On the one hand: Phelps is scum, and protesting at a private funeral is beyond the pale. On the other: free speech is very important. But where do you draw the line?

Shouting "fire" in a crowded theater with no fire is pretty obviously an abuse of free speech. My saying that Phelps is scum, here on an open internet forum, and not spit in his face at dinner with his family, is equally pretty obviously a right worth defending. But there's lots of stuff in between, and I'm unwilling to say that this case is obviously on one side of that fuzzy line or the other.

That's the difficult thing about moral systems, regardless of whether they're religious or not: they are not black and white, and sometimes hard decisions must be made.

Shygetz said...

Gang, I so hate to say it but I have to--from what I've read of this story, the church violated no laws here. This verdict was dead wrong.

No statute was violated, but common law was. This was a tort action, not a criminal action, so a violation of criminal statutes was not necessary. It was only necessary to show that they unjustly caused damages to the injured party, in this case through malicious invasion of privacy and through malicious infliction of emotional distress.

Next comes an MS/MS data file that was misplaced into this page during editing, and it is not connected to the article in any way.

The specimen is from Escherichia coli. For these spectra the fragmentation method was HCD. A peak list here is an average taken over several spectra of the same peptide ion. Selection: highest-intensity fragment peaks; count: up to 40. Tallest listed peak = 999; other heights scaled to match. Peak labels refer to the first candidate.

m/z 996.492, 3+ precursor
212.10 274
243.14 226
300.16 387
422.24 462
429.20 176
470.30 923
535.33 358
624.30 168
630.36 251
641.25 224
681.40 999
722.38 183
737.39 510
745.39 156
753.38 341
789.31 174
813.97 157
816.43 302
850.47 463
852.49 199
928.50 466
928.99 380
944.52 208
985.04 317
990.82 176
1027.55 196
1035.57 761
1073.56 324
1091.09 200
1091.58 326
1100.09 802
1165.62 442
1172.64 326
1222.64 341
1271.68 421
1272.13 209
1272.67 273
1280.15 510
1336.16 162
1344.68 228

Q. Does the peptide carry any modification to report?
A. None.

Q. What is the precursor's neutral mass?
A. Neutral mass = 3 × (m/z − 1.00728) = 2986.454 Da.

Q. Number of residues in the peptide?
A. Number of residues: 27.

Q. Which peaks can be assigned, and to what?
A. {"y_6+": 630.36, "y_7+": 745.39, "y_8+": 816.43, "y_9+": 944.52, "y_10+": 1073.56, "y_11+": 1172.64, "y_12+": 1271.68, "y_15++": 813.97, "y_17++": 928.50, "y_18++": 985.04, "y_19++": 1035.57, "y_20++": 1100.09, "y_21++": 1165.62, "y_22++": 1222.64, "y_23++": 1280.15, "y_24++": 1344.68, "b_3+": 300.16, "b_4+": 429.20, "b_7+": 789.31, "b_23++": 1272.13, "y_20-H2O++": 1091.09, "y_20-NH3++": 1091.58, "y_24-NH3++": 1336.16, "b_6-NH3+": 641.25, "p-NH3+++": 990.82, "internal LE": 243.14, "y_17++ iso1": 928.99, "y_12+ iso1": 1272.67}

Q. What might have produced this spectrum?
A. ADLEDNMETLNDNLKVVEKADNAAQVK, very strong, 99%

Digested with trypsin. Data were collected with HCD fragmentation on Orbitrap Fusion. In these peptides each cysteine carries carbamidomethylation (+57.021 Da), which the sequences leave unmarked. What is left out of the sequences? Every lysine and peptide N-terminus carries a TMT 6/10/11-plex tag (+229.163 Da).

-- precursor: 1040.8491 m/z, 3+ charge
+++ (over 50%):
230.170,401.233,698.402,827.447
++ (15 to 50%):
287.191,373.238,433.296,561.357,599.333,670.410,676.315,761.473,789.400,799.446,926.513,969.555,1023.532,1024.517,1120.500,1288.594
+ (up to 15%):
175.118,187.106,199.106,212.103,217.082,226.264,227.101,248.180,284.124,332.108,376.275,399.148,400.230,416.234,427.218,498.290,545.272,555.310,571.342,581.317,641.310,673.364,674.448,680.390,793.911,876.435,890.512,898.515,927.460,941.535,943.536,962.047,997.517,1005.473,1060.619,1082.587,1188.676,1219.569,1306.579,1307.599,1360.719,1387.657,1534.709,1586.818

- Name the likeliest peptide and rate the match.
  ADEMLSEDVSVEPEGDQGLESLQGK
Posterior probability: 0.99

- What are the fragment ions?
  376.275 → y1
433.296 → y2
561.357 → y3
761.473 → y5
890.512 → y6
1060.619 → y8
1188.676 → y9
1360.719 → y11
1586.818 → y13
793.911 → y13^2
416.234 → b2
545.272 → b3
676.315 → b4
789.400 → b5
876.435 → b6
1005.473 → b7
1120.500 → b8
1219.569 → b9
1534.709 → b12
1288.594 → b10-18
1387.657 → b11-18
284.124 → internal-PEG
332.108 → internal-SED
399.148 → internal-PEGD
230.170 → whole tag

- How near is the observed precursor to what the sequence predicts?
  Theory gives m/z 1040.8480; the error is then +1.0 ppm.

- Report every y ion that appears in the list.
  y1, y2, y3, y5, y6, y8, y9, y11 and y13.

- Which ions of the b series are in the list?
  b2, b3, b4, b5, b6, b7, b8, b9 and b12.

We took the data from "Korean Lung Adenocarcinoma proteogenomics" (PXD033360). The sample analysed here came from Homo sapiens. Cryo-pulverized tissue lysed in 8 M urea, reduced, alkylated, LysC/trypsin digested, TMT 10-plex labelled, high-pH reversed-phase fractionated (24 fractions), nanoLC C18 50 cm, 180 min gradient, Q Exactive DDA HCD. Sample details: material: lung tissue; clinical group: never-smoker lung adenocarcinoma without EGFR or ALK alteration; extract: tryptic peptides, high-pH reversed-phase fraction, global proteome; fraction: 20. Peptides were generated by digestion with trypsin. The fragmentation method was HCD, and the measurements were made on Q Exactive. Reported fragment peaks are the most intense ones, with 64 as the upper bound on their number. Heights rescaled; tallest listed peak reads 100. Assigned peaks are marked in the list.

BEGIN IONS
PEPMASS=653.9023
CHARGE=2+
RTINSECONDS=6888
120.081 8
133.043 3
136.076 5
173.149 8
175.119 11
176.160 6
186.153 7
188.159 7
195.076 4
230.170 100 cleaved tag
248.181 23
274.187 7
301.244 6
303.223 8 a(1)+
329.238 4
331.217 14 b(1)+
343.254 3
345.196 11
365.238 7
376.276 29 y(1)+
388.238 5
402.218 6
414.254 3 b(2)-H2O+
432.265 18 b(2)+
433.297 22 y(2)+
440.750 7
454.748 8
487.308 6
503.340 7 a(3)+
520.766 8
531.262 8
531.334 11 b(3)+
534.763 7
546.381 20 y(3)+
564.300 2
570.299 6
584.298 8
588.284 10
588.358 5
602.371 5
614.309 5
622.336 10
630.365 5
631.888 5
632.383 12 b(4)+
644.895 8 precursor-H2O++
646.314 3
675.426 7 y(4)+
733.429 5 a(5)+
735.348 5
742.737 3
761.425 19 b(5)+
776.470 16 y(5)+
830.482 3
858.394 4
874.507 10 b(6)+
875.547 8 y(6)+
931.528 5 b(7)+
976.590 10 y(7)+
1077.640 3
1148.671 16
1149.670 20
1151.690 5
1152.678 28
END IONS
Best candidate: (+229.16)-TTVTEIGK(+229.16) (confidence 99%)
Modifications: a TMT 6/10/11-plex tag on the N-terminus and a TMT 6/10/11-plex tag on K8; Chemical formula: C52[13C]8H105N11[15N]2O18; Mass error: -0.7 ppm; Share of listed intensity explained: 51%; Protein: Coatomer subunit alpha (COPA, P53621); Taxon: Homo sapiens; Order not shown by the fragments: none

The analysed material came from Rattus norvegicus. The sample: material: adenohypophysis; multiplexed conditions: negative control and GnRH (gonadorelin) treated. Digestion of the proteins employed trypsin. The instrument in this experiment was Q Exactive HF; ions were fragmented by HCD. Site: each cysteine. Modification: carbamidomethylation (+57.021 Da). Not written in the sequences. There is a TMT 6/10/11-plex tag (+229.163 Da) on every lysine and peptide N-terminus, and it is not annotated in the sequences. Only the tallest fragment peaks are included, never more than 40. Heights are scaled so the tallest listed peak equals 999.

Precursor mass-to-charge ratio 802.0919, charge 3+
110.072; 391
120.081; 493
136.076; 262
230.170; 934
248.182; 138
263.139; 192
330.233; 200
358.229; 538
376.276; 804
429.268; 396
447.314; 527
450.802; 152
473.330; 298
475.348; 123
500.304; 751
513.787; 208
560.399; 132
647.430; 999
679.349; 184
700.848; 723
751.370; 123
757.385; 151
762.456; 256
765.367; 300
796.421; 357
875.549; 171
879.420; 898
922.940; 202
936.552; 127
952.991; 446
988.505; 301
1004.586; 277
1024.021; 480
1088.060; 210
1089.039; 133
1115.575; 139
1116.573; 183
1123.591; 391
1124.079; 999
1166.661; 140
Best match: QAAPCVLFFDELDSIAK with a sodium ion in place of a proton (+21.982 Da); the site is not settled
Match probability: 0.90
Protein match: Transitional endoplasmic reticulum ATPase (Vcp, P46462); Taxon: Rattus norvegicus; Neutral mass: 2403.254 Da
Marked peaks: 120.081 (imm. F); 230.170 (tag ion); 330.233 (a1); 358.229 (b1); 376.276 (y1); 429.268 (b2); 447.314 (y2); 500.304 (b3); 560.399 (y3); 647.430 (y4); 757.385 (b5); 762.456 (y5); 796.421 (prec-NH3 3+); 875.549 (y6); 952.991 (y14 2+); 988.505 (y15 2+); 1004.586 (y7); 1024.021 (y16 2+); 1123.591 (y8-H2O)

If I published your SS number to get back at your family, it would not be illegal. However, you could sue me for invasion of privacy for maliciously publicizing private information that causes you offense (in this case, material harm through ID theft).

Lee Randolph said...

Hi all,
I was going to talk about grounds, when one persons rights violate another but shygetz covered it. I posted the article as a data point to support the claim that some people will use religion, their ideals and their presumption of righteousness, to willfully inflict harm on others. All this talk about universal morality and the indwelling and guidance of the spirit is undermined by these CHRISTIANS.

They are carrying on a long tradition of civil rights violations using the bible and their presumed righteousness to justify them. Could it be......Machiavelli?

Joe E. Holman said...

Yes, you all make good points, but this is not quite the same as yelling fire in a movie theatre. It seems to me that all this comes down to is Phelps not getting to preach because the families don't want to hear what he has to say.

Well, make more laws concerning protesting, evangelizing, and proselytizing at funerals. That way, there's a statute that stops them.

If we go by "spirit" as opposed to "letter of the law," what's to stop them from coming for atheists next? This reminds me of the Fairness Doctrine that certain liberal political activitists wanted to get passed to attack "hurrassment" from talk show hosts. It's censorship, just under another name. It was rightly opposed, even though the rightwing sickens me mostly.

Phelps and gang are deviants, but I can't stut them up anymore than I can 911 Conspiracy theorists. It's the principle of the thing, but I would rally to change state and city laws so that it is illegal to protest in certain spots.

It's a damn fine line, folks!

(JH)

Andrew said...